The Australian Cyber Collaboration Centre is officially opened in Adelaide to further vital work to protect against attacks.
Established as an independent not-for-profit entity through a $10 million investment by the South Australian government, the centre is located in Adelaide’s Lot Fourteen innovation neighbourhood and will concentrate on training cyber experts and developing security products.
Dubbed A3C, the organisation’s newly appointed chief executive officer Hai Tran said the centre includes a Cyber Training Academy and a Cyber Test Range.
“The Cyber Test Range will be used to carry out security testing of equipment or network configurations in the knowledge that networks are safe from interference,” Tran said.
The range gave researchers and businesses access to a safe way to test or certify new cyber security devices, software and techniques in their bid to get new products to market.
The A3C has already launched a pilot industry training course in collaboration with University of Adelaide and aizoOn Australia introducing concepts related to digital forensic and incident response. The six-day course will be delivered through a combination of webinars and in-person seminars at A3C, with several free and commercial supporting tools.
South Australian Premier Steven Marshall said at Monday’s launch that cyber security was now more important than ever.
“Cyber security and resilience are increasingly becoming front of mind for the business community and COVID-19 has created further awareness due to working off-site arrangements, which are likely to continue in unprecedented numbers,” he said.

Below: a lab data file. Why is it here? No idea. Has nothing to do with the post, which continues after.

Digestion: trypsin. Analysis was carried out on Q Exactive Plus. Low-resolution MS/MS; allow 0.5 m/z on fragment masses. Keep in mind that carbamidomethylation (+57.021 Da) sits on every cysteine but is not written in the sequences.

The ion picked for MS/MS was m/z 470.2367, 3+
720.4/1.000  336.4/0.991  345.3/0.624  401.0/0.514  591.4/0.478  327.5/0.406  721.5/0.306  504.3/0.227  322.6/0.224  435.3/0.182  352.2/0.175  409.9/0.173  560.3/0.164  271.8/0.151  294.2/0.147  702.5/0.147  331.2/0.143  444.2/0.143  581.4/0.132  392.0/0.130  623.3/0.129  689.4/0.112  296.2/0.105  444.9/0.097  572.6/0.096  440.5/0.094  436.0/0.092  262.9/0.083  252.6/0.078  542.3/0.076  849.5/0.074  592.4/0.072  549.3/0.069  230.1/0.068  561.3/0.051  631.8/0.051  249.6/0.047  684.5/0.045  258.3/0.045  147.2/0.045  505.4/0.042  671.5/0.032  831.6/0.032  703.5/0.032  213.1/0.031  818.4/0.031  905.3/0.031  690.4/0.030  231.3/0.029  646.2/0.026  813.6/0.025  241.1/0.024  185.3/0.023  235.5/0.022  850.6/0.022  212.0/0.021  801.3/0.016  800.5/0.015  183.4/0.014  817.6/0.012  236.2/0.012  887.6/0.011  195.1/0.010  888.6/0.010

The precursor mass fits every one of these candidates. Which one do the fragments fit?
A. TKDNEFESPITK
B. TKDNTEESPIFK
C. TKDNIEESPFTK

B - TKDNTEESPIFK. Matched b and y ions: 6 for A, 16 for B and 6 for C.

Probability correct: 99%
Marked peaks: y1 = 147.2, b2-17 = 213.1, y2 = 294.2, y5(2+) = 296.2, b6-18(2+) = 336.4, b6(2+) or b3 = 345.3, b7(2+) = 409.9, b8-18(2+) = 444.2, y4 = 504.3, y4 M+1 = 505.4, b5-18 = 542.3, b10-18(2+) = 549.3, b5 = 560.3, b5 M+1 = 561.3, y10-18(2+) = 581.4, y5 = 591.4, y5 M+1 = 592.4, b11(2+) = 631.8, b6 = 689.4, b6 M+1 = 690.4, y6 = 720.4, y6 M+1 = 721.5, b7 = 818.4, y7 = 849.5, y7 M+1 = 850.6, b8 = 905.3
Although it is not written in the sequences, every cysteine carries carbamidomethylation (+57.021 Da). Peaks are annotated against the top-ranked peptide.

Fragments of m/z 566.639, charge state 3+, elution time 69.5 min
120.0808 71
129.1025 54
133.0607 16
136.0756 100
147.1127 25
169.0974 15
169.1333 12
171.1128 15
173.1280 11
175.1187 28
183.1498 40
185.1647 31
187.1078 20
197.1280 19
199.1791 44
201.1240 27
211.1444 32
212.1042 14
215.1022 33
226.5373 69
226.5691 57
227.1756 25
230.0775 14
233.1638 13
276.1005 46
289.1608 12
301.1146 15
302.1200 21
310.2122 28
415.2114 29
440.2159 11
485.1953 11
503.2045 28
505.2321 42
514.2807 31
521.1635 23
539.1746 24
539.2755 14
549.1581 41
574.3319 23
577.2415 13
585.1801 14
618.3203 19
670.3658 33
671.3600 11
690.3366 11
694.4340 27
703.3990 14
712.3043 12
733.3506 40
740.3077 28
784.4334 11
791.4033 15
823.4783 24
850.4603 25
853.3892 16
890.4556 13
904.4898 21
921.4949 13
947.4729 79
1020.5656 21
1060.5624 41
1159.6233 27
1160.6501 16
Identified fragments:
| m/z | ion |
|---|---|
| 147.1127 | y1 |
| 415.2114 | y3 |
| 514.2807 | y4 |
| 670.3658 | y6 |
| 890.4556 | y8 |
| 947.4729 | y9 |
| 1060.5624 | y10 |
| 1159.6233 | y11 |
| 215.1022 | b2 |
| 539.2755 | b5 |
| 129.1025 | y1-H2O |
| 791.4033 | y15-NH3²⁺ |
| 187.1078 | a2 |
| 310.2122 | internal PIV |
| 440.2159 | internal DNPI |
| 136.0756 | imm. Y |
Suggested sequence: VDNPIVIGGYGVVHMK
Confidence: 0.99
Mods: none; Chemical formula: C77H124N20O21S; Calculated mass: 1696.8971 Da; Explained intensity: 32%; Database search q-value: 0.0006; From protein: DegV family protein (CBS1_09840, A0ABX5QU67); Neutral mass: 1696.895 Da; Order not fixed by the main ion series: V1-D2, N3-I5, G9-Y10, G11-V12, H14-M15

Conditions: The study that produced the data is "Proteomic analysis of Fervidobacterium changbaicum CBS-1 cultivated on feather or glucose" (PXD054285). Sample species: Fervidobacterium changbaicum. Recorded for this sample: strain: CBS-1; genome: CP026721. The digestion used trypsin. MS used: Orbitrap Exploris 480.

He said recent cyber attacks in Australia showed there are real threats to businesses, governments and essential systems “and we must ensure we have the right people, skills and infrastructure to head them off”.
“Cyber is a business risk, in the same way we would consider product quality and workplace safety as an integral part of doing business,” Premier Marshall said.
“The Australian Collaboration Centre (A3C) is set up as a place where businesses can come to get advice and build their skills and workforce capability.”
A report by Australia’s CSIRO scientific research organisation found that Australia’s small cybersecurity industry is expected to grow from around 20,000 workers today to 31,600 by 2026 and triple its revenue to $6 billion.
The report also states that “the majority of Australian organisations currently lack the capacity to employ large internal cyber security teams.”
Centre member BAE Systems Australia chief executive officer Gabby Costigan said it was critically important to enforce cyber security throughout Australia’s defence industry supply chain.
This included ensuring businesses involved with projects like ASC Shipbuilding’s work on the Hunter Class frigates were secure along with any of their products that were being incorporated into platforms.
“Our participation in the A3C aims to develop strong relationships with key industry, academia and researchers to help us find solutions to complex problems,” Costigan said.
“A3C will also develop a strong talent pool of cyber professionals that we will need to draw upon in the future for our nationally important defence programs.”
The A3C has been established in collaboration with industry, academia, and federal and state governments, including BAE Systems Australia, Optus, Dtex Systems, UniSA, Flinders University, TAFE SA, South Australia’s Office for Cyber Security, AustCyber, the Cyber Security Cooperative Research Centre, The University of Adelaide and the Defence Science and Technology Group.